Sentinel lymph node biopsy (SLNB) has revolutionized the surgical management of the axilla for patients with early breast cancer. SLNB initially became standard regional therapy for women who were both clinically and pathologically node-negative. Subsequently, SLNB has been established as appropriate management in patients with very low axillary tumor burden, defined as isolated tumor cells or micrometastatic disease (< 2 mm); it provides accurate staging information with no detriment to regional control. More recently, the treatment of the axilla has evolved for women with macrometastatic axillary disease. Three randomized controlled trials have compared different regional treatment strategies for patients with > 2 mm of axillary tumor burden. Here we review the evolution of SLNB for the management of clinically node-negative breast cancer, and we address the current controversies and management issues.
Although axillary lymph node dissection (ALND) remained the standard of care for all breast cancer patients until the early 2000s, evidence that not all microscopic axillary disease requires surgical removal has been present for decades. The National Surgical Adjuvant Breast and Bowel Project (NSABP) B-04 trial established survival equivalence between clinically node-negative breast cancer treated with either total mastectomy alone with delayed axillary dissection for nodal recurrence, or total mastectomy with immediate axillary clearance. In these patients, who received no systemic or radiation therapy (RT), the subsequent axillary failure rate in the total-mastectomy-alone group (19%) was only about half that predicted from the proportion of patients with axillary metastases who underwent an ALND (40%). Compared with the patients enrolled in this early trial, the breast cancer patients seen today not only have smaller cancers and lower nodal disease burden, but the majority of patients, even those with T1 tumors and pathologically negative nodes, are treated with adjuvant systemic therapy, which is now recognized to improve local control. Decisions regarding the type of systemic therapy are rarely made based on the extent of axillary nodal disease, raising the question of whether ALND is necessary for local control or contributes to survival in patients with sentinel node metastases treated in the modern multidisciplinary era.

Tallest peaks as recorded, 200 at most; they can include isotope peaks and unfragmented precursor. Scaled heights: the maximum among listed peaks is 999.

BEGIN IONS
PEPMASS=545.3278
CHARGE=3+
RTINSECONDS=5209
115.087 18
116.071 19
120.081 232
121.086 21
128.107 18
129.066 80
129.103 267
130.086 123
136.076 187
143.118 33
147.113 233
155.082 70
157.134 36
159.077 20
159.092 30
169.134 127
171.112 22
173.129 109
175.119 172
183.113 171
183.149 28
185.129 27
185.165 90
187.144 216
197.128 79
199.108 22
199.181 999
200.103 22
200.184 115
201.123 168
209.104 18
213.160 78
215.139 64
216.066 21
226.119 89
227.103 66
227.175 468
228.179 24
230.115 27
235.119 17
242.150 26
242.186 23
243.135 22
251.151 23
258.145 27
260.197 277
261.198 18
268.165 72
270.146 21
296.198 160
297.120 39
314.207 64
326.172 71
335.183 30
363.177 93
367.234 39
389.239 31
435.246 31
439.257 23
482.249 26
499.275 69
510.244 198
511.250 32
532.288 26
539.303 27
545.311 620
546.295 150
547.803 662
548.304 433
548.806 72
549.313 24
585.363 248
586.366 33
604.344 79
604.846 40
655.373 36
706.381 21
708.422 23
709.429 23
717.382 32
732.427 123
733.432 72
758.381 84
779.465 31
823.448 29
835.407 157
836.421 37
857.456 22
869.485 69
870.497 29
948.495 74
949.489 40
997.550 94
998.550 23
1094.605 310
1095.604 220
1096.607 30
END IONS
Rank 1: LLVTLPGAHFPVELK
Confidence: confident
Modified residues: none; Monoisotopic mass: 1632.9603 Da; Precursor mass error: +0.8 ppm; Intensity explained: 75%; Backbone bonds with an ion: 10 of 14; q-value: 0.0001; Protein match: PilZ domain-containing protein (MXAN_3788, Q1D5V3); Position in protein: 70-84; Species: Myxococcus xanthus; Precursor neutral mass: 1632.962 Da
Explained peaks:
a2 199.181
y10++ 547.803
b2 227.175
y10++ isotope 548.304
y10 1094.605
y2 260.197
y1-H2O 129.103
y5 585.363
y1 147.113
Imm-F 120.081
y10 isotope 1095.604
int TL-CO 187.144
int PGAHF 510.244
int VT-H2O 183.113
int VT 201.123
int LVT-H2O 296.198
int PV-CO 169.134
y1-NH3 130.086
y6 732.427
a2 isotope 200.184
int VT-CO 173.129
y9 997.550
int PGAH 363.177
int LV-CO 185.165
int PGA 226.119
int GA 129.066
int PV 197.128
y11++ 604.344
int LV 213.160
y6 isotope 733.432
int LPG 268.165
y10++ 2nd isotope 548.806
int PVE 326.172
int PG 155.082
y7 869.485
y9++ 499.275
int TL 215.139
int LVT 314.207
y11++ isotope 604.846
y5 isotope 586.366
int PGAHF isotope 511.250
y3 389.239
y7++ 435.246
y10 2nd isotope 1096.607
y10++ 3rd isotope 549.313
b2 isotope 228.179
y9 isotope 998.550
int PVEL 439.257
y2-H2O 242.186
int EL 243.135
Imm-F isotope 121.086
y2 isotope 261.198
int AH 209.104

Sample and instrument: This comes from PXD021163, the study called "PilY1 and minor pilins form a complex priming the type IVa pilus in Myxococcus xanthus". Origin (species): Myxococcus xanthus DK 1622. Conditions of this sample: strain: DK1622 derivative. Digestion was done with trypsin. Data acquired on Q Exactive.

Sentinel Lymph Node Biopsy for Pathologically Negative Lymph Nodes